How to protect python code ?
markscottwright at hotmail.com
Tue Apr 8 02:37:07 CEST 2003
Dave Brueck wrote:
> On Mon, 7 Apr 2003, msw wrote:
>>Jp Calderone wrote:
>>>On Thu, Apr 03, 2003 at 09:35:49AM +0200, christophe grimault wrote:
>>>>Before trying my own solutions, I wonder if someone already has a solution
>>>>to this. We have been programming a quite large application in python and
>>>>it contains many original algorithm and other things. The application will
>>>>be sent to customers in a few month and since it is a commercial app, we
>>>>need some protection against copy (illegal copies) and we need to make
>>>>sure that critical parts of the code cannot be viewed and studied.
>>I'm really interested in this as well, and I think that it's an
>>important issue for python. Unfortunately, as I'm sure you've
>>discovered by now, it's a question that comp.lang.python is
>>constitionally incapable of answering. The only answers you will get in
>>this group are:
>>1. intellectual property law is sufficient
>>2. no protection scheme is perfect
> Not true - check the archives. In the past people, including myself, have
> posted the general steps to do to "protect" the code. It's not worth the
> effort in most cases, IMO, but answers *have* been given.
If so, I was unable to find it, and I think this thread proves my point.
I count half a dozen responses to my post, not one of which provided
any detail into protecting source code. However, they all go into great
detail, at varying levels of insult, about how I shouldn't be asking the
question in the first place. I have consulted the archives and the
signal/noise ratio is similar. No offense, but this post is a case in
point (although more respectful than most) - a few vague sentences about
how to accomplish this followed by several paragraphs implying that I
don't understand the product requirements.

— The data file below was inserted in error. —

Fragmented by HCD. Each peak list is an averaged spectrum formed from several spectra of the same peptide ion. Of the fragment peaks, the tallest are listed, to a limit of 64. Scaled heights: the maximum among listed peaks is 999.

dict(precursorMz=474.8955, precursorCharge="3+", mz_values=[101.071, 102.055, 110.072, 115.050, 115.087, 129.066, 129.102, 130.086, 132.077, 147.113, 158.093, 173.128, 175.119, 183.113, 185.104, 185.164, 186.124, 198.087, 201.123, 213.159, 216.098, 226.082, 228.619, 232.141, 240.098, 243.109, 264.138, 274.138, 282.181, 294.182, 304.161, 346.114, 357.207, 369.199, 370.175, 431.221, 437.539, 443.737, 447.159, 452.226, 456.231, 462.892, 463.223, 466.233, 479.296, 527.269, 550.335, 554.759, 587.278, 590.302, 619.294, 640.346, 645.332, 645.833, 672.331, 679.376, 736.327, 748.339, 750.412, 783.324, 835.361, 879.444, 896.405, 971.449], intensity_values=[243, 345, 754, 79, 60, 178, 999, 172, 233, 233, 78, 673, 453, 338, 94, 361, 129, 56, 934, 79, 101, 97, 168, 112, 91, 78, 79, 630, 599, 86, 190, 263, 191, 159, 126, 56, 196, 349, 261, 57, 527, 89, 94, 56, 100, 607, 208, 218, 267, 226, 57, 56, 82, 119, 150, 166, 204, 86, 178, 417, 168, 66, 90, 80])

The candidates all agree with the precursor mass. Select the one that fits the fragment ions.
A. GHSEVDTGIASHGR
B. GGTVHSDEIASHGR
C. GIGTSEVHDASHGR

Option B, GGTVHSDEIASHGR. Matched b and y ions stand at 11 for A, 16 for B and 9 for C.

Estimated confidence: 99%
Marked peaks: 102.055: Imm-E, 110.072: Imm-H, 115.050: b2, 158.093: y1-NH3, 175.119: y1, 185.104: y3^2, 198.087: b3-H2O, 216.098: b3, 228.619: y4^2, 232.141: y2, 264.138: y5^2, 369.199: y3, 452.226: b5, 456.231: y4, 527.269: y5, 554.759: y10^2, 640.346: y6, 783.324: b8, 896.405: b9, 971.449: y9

The software I write falls under the category of those that need to have
the source code hidden from customers - for many reasons, not least of
which is "because the marketing department says so". Our customers are
unlikely to go after "movl $0x0007, %ax" with a hex editor, but are
almost certain to mess with code that looks like "licenseCount = 5".
My frustration with this question is that it seems to offend the c.l.p.
readership to such a degress that they collectively decide to drown out
any meaningful discussion on the matter.
>>I think it ought to be relatively easy to distribute a hacked version of
>>the python interpreter with your application that substitutes the
>>standard "import" code with code that first looks for .pys files (or,
>>what the hell, .tcl - let's not make this any easier) that are
>>des-encrypted .py files.
> It *is* relatively easy to do this - there are various ways to overload
> imports, import from libraries, add new extensions and import handlers,
> and you don't need a "hacked" interpreter - the simplest example of
> running Python from C code will do.
That was what I was suggesting - distributing myapp.exe along with
python.dll, where myapp.exe installed a different __import__ that looked
for files with a particular extention that were scrambled or encrypted.
Which then raises the question of how I determine dependencies for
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